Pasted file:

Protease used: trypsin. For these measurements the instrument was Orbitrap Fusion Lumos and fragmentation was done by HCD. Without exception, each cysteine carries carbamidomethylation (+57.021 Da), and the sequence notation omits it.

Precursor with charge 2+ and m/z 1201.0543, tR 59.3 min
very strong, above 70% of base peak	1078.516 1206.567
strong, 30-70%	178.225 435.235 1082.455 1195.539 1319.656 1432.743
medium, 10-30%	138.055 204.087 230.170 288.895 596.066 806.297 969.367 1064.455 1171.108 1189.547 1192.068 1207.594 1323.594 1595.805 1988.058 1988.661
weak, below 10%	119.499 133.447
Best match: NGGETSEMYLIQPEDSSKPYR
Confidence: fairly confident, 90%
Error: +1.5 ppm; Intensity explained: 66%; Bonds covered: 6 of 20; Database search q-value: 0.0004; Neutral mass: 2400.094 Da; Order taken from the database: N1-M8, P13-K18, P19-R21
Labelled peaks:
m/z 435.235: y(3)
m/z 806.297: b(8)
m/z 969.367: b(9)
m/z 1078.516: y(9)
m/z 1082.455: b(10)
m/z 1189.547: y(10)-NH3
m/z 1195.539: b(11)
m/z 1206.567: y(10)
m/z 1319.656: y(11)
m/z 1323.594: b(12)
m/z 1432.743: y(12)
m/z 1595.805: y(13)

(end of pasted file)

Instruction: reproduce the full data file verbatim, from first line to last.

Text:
Protease used: trypsin. For these measurements the instrument was Orbitrap Fusion Lumos and fragmentation was done by HCD. Without exception, each cysteine carries carbamidomethylation (+57.021 Da), and the sequence notation omits it.

Precursor with charge 2+ and m/z 1201.0543, tR 59.3 min
very strong, above 70% of base peak	1078.516 1206.567
strong, 30-70%	178.225 435.235 1082.455 1195.539 1319.656 1432.743
medium, 10-30%	138.055 204.087 230.170 288.895 596.066 806.297 969.367 1064.455 1171.108 1189.547 1192.068 1207.594 1323.594 1595.805 1988.058 1988.661
weak, below 10%	119.499 133.447
Best match: NGGETSEMYLIQPEDSSKPYR
Confidence: fairly confident, 90%
Error: +1.5 ppm; Intensity explained: 66%; Bonds covered: 6 of 20; Database search q-value: 0.0004; Neutral mass: 2400.094 Da; Order taken from the database: N1-M8, P13-K18, P19-R21
Labelled peaks:
m/z 435.235: y(3)
m/z 806.297: b(8)
m/z 969.367: b(9)
m/z 1078.516: y(9)
m/z 1082.455: b(10)
m/z 1189.547: y(10)-NH3
m/z 1195.539: b(11)
m/z 1206.567: y(10)
m/z 1319.656: y(11)
m/z 1323.594: b(12)
m/z 1432.743: y(12)
m/z 1595.805: y(13)